In the wake of the 27 deaths in the Newtown, Conn. school shooting, we'll look at the state of gun control in America. We'll look at our country's current policies and laws and discuss why the topic is so charged.
Pew Center on the States recently reported on renewed talk about gun control:
Speaking to Candy Crowley on CNN's "State of the Union" Sunday (December 16), [Connecticut Governor Dan] Malloy suggested Congress should have never let the 1994 ban on military-style assault weapons expire, as it did in 2004. The ban included several semi-automatic models of pistols, rifles and shotguns, quick-firing weapons used by gunmen in recent mass killings, including the one in Newtown.
"These are assault weapons. You don't hunt deer with these things," Malloy said. "One can only hope we'll find a way to limit these weapons that really only have one purpose."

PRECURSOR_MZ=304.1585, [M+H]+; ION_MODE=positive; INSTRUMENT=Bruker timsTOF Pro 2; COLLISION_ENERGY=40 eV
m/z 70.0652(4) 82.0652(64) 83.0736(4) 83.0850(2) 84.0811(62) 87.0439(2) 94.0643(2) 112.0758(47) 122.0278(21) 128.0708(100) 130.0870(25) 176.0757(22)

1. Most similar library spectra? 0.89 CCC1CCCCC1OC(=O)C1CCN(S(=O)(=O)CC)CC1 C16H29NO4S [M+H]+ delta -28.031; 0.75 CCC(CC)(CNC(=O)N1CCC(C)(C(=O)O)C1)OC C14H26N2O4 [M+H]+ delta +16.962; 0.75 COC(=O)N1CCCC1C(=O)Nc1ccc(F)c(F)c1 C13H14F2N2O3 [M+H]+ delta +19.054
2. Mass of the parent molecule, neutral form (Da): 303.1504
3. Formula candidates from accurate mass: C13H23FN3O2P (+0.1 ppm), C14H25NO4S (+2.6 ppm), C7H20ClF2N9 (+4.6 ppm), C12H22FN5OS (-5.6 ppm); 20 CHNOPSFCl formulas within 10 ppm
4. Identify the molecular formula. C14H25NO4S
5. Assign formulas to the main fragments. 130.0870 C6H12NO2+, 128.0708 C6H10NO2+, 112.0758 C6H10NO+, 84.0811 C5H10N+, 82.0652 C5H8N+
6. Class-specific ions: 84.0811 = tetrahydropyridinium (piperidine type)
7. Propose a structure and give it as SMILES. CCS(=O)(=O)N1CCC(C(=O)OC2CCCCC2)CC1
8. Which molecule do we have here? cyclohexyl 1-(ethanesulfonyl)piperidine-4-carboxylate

Other recent shootings have done little to spur change to gun laws across the nation, as Stateline has reported. In fact, state lawmakers have largely sought to scale back restrictions, most recently in Michigan and Ohio.
Robert J. Spitzer, chair of the Political Science Department at State University of New York College at Cortland and the author of "The Politics of Gun Control," will join The Daily Circuit Tuesday, Dec. 18 to talk about the debate moving forward.
READ MORE ABOUT GUN CONTROL DEBATE:
Another mass shooting revives debate on gun laws (Pew's Stateline)
Gun-control advocates say Connecticut massacre could be tipping point (Washington Post)
In town at ease with its firearms, tightening gun rules was resisted (New York Times)
Gun advocate on Connecticut shooting: Armed teachers could have minimized tragedy (Huffington Post)
In Newtown shooting's wake, divisions remain over gun control (CBS News)
The case for more guns and more gun control (The Atlantic)
Australia's 1996 gun law reforms: faster falls in firearm deaths, firearm suicides, and a decade without mass shootings (BMJ Journals)
A land without guns: How Japan has virtually eliminated shooting deaths (The Atlantic)